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Clinton rejects calls to quit Democratic race

  • Story Highlights
  • Two of Obama's best-known supporters say Clinton should consider folding
  • Clinton: "The more people get a chance to vote, the better it is for our democracy"
  • "Sen. Clinton can run as long as she wants," Obama says
  • Obama: Fears that a long campaign will damage the party are "overstated"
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INDIANAPOLIS, Indiana (CNN) -- Sen. Hillary Clinton on Saturday rejected calls by supporters of rival candidate Barack Obama to quit the Democratic presidential race, and Obama said Clinton should remain in race "as long as she wants."

"The more people get a chance to vote, the better it is for our democracy," the New York senator and former first lady told supporters at a rally in Indiana, which holds a May 6 primary.

"There are some folks saying we ought to stop these elections," she said.

"I didn't think we believed that in America. I thought we of all people knew how important it was to give everyone a chance to have their voices heard and their votes counted." Video Watch Clinton say she's had the 'best time' »

Clinton has won primaries in the biggest states so far, but Obama has won more total contests and leads her in the race for delegates to the party's August convention in Denver -- where the Democratic nominee will be formally ratified.

Two of Obama's leading supporters, Sens. Christopher Dodd and Patrick Leahy, said Friday that Clinton should rethink her chances of overcoming that deficit and consider folding her campaign.

Leahy, of Vermont, said Clinton "has every right, but not a very good reason, to remain a candidate for as long as she wants to."

Speaking in Johnstown, Pennsylvania, Obama said he did not discuss Leahy's call for Clinton to drop out with the Vermont senator, who serves as chairman of the Senate Judiciary Committee.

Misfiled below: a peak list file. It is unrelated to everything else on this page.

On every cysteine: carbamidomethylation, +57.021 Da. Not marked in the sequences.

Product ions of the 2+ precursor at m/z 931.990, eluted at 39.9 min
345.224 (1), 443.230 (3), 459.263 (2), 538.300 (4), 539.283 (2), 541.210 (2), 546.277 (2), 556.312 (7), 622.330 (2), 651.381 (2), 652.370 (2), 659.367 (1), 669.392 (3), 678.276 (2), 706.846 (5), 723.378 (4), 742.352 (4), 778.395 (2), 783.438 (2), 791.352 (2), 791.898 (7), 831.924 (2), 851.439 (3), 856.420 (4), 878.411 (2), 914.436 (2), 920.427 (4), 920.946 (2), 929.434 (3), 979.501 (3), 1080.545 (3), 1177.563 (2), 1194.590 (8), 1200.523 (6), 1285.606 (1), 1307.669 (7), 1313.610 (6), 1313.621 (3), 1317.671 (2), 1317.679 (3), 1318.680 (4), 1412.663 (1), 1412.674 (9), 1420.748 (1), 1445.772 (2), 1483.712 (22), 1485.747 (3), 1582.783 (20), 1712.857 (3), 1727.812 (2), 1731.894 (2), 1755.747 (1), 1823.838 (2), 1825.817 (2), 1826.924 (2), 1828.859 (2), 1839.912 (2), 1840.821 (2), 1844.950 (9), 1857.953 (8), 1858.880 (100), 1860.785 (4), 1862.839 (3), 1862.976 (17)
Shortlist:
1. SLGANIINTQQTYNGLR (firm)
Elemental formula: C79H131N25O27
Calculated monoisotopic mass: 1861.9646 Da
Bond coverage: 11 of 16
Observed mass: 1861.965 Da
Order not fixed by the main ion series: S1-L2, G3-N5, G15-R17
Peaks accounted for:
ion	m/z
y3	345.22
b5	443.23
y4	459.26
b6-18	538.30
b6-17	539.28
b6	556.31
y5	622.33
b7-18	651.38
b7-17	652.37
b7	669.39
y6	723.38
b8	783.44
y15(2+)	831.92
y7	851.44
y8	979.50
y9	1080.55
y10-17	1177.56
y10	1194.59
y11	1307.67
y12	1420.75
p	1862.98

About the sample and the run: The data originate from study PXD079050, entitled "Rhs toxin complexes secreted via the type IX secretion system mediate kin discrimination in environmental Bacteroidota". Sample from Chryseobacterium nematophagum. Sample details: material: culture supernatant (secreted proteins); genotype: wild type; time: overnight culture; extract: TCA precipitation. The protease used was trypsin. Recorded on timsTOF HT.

"My attitude is that Sen. Clinton can run as long as she wants," the Illinois senator said.

"She is a fierce and formidable competitor, and she obviously believes that she would make the best nominee and the best president. I think that she should be able to compete, and her supporters should be able to support her for as long as they are willing or able."

Pennsylvania is the scene of the next Democratic primary, on April 22, and is the largest state that hasn't weighed in on the party's presidential race.

Obama called fears that the Democratic Party would be damaged by a long campaign "somewhat overstated." But he added that both he and Clinton should avoid campaign attacks "that could be used as ammunition for the Republicans" in November.

A CNN/Opinion Research Corporation poll released Thursday suggests that the bickering between Clinton and Obama could affect Democratic turnout in November.

One in six Clinton supporters said they would not be likely to vote in November if Obama gets the nomination; an equal number of Obama's supporters said the same about Clinton.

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Democratic Party Chairman Howard Dean said Friday that he would like the fight wrapped up before the Denver convention, and said party leaders have had "extensive discussions" with the Clinton and Obama campaigns about cooling down their rhetoric.

"I don't think the party is going to implode," he said. But he added that personal attacks "demoralize the base" and that campaigns should focus on issues like the economy and Iraq. E-mail to a friend E-mail to a friend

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